The Singleton design pattern is one of the most well known from the famous book by the Gang of Four, but it’s well overused and often poorly implemented. Let’s discuss why that is and how the singleton pattern can be properly implemented (hint: it’s easier than you think). In a follow-up post, we’ll discuss why you almost never want to do this.
The starting point for many when implementing the Singleton pattern is to hide the instance creation behind an accessor property or function like this:
Often this will be coupled with making the constructor of the target class private, ensuring that the only place that construction occurs is within the
Instance property (or a similar function).
This works well enough in a single threaded application (though it has a number of limitations - keep reading to find out more). But, none of us are writing code for single-threaded computers anymore - even our mobile phones have multiple processors and it’s naive to assume that any piece of code will remain single threaded for very long. (In some cases, the promotion to multi-threading happens through a configuration change to the host process, making it completely invisible to your code.)
The most natural way to make this thread safe is to add a lock around access:
Note the use of a separate object (
_padlock) to control the locks - if you use an instance that is externally visible outside the object (as would happen if you used this for your locks), it becomes spectacularly easy to cause deadlocks, not something you want to happen in production.
Unfortunately, this is where the bad advice often starts - with complaints that the lock is expensive and needs to be avoided at all costs.
Yes, locks are relatively expensive, so you certainly don’t want to have them in the middle of a tight loop. But they’re not so expensive that you need to worry about their overhead very much - your Operating System (whether Windows, Linux, Android, iOS or MacOS) does this kind of thing very efficiently precisely because locks must work effectively in performance sensitive areas.
It’s pretty common to attempt to address the performance concerns by wrapping the lock with another condition. The idea is to try and avoid the cost of the lock if you’ve already created the instance.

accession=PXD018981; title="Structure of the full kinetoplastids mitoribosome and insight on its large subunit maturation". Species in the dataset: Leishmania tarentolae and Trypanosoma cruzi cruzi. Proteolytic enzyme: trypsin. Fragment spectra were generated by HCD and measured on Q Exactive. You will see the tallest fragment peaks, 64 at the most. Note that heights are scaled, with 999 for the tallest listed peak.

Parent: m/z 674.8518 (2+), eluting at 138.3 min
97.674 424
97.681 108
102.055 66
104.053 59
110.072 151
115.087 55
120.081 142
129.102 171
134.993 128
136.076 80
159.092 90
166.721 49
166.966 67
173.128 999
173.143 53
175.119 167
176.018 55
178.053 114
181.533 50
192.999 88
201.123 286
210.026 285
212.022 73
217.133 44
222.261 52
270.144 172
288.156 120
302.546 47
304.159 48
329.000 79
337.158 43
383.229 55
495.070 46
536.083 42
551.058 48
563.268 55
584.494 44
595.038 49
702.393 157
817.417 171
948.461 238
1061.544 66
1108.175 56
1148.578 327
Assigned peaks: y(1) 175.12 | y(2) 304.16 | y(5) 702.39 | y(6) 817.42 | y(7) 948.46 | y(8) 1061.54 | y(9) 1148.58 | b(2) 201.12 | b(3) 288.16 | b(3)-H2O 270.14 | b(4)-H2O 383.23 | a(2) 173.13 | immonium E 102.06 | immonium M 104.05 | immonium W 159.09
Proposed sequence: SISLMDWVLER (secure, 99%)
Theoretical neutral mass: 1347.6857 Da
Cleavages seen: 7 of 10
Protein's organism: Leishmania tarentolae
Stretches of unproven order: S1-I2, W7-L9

This looks safe - and is a really common approach. The problem is that this only mostly works. It can - and probably will - lead to your application blowing up on rare occasions that are very hard to reproduce.
Why? Because multi-threading means that different execution paths can be interrupted at any time - including in the middle of operations that you might otherwise assume are atomic.
On some processors, the assignment to
_instance might be split into two parts - one part writing the top 32 bits of the object reference (assuming a 64 bit environment), the other writing the bottom 32 bits. These might occur in any order. (For the nitpickers amongst you, Yes, the .NET Framework guarantees that writes of object references are atomic - but it’s my understanding that the looser specifications for other .NET platforms, such as .NET Core and Xamarin, permit these writes to be nonatomic when running on lower end processors such as the Atom and ARM ranges.)
All this means the thread creating our connection might be interrupted after writing half of the object reference into
_instance. Along comes another thread trying to access the singleton, blithely reading a non-null reference that points somewhere random in memory. Shortly thereafter, your application goes BANG in a nasty way - and you’re very unlikely to be able to reproduce that on demand, precisely because the error requires a task switch to occur exactly between those two halves of the assignment.
Thus the misplaced fear of the cost of using lock leads to applications with a nasty latent bug that is likely to cause pain, especially once your system working under high load.
Add to this the actions of the optimizers - both the C# compiler and the runtime JIT engine - who can (and will) aggressively reorder your code to achieve better performance, and the opportunities for things to go wrong just escalate. The optimizers are carefully written to preserve the semantics of your code, even while executing things out of order - but since this code isn’t actually thread safe to start with, they’re free to make further changes.
You can mitigate this by using the volatile keyword, which ensures the optimizers check the value properly, avoid caching, and other changes.
There’s a better way, one that avoids all of these problems - the
Lazy<T> class. Where available (NET Framework >= 4.0, .NET Core >= 1.0, .NET Standard >= 1.0 as well as Xamarin),
Lazy<T> provides a safe alternative to implementing the pattern ourselves, allowing us to write this code instead:
All of the mechanics of doing the lazy instantiation - and of ensuring only a single instance is created - are handled by the
Lazy<T>. Code that you never need to write or debug yourself is perhaps the best kind.
If you’re concerned about the performance of locking (which means, of course, that you’ve measured the performance of your code with a profiler and you’ve found that there’s an issue to address), you can use different values for the
LazyThreadSafetyMode parameter to avoid the lock overhead, at the cost of perhaps creating additional instances that are thrown away without being used.
Next time we’ll discuss why even a correct implementation of the singleton pattern is probably not what you really want.